Her biggest assistance personally, stems from her providing knowledge on the Landmark Preservation Commission or the LPC. Most of the information she provided which pertained to my own specific question, I had already found in my research, however, her explanations were most useful. Her descriptions of how the LPC and the regular zoning instructions and regulations differ on the importance of a landmark and how each takes part cleared up a lot on my own project. Now for some these thoughts and this information may not make a difference to them but to an architect this is how the world is created. To us who are hoping to design the future, this is must know information and regulations for the breathtaking projects we see each day. It takes passion in this aspect to grow and progress towards one’s designing goals. In truth this knowledge is not only well worth it but is a privilege to hear.
Gilver Bueno, Senior
Today’s presentation with Stefanie Marazzi was very informative. We learned so much information about zoning regulations that can definitely help everyone with their site analysis for their project. I was able to gather a lot of information about zoning that will help me with my Smallpox zoning. Before this presentation, I was confused to find out that Smallpox Memorial Hospital was R7 zoning, which is a residential zone. But I learned that residential zoning isn’t just for homes, but is also for community development as well. This means that while my team and I think about possible uses and reconstruction of the Smallpox building, we can consider having things that will benefit the community, such as a doctor’s office, daycare, school, etc.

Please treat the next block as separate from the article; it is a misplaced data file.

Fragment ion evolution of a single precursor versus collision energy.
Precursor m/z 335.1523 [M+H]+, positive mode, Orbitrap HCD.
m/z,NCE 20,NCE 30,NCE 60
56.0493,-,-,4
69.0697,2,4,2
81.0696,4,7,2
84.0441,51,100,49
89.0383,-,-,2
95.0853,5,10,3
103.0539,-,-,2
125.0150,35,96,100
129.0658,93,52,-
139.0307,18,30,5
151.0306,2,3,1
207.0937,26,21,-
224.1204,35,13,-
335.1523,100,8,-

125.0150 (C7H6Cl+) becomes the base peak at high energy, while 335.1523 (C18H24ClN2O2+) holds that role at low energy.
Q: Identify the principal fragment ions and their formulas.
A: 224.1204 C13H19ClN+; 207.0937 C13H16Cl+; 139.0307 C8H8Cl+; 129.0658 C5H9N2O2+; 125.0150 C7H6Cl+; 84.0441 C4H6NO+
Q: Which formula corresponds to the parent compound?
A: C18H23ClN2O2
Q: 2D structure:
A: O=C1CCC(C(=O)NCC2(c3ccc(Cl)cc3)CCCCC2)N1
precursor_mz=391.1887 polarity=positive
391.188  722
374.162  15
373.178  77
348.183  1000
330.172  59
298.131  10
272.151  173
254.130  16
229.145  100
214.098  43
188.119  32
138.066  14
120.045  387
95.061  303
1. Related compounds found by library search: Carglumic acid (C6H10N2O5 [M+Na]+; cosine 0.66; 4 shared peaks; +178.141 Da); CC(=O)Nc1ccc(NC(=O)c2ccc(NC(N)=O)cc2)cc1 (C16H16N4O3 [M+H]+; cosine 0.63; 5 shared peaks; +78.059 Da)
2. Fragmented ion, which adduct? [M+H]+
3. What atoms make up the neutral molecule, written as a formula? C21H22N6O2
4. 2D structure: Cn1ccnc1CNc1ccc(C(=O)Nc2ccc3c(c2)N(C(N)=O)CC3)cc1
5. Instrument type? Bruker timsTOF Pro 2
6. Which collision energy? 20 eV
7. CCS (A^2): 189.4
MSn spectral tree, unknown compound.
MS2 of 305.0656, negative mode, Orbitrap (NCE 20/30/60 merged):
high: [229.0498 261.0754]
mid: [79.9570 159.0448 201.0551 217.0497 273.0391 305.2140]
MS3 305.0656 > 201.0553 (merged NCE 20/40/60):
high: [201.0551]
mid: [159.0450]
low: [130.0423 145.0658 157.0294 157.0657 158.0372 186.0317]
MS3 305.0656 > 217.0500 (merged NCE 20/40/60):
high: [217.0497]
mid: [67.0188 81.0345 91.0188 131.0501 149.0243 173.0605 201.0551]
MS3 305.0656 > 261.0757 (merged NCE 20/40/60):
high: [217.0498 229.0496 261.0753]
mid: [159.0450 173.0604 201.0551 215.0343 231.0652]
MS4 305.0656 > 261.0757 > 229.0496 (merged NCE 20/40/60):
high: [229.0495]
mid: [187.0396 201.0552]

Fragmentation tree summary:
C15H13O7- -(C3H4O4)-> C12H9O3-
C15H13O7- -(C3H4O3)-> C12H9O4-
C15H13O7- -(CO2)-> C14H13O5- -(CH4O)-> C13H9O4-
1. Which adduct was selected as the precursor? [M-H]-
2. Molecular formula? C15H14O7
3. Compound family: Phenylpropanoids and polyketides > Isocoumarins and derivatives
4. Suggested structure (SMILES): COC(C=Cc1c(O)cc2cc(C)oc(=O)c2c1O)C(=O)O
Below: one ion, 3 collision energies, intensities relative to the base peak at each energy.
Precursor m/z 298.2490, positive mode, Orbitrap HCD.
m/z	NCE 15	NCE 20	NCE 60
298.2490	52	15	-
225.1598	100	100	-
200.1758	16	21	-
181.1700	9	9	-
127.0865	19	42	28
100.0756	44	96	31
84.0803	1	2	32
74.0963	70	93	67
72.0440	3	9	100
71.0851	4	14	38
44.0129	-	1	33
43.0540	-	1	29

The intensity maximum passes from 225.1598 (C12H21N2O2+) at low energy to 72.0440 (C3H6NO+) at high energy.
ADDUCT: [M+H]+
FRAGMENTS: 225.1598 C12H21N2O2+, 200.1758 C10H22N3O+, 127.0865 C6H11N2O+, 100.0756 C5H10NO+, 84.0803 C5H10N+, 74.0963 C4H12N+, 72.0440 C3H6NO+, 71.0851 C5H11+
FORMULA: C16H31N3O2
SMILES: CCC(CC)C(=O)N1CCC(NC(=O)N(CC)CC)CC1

I was also able to learn about floor area ratio, which they refer to as F.A.R. Ms. Marazzi explained many challenges that she and people in her field encounter and how they try to overcome them. Overall, Marazzi’s presentation was very intriguing and an informative presentation for everyone.
Hailey Brizuela, Senior
In the beginning of the presentation Stephanie Marazzi spoke about New York City’s past and the foundation of certain zoning regulations. These laws play a strong role in how our city and neighborhoods look. The size and shape of a structure all depends on where it’s located and what’s around. Being that the first regulation made was to ensure buildings get the right amount of light and air, many constructions and ideas had to be chopped to make the city flow better.
She stated many facts and factors that contributed to today’s time period; however the main one that I focused and made a connection with was the 1960 regained staggered buildings. My vision for Smallpox is mostly similar to these types of buildings because of the shape, width, and direct sunlight surrounding. It gives off a nice open vibe that the community stated they want to keep. The heights definitely would be different as SmallPox Memorial Hospital won’t lose too much of the original state but when considering sunlight and shape, these should not be too different.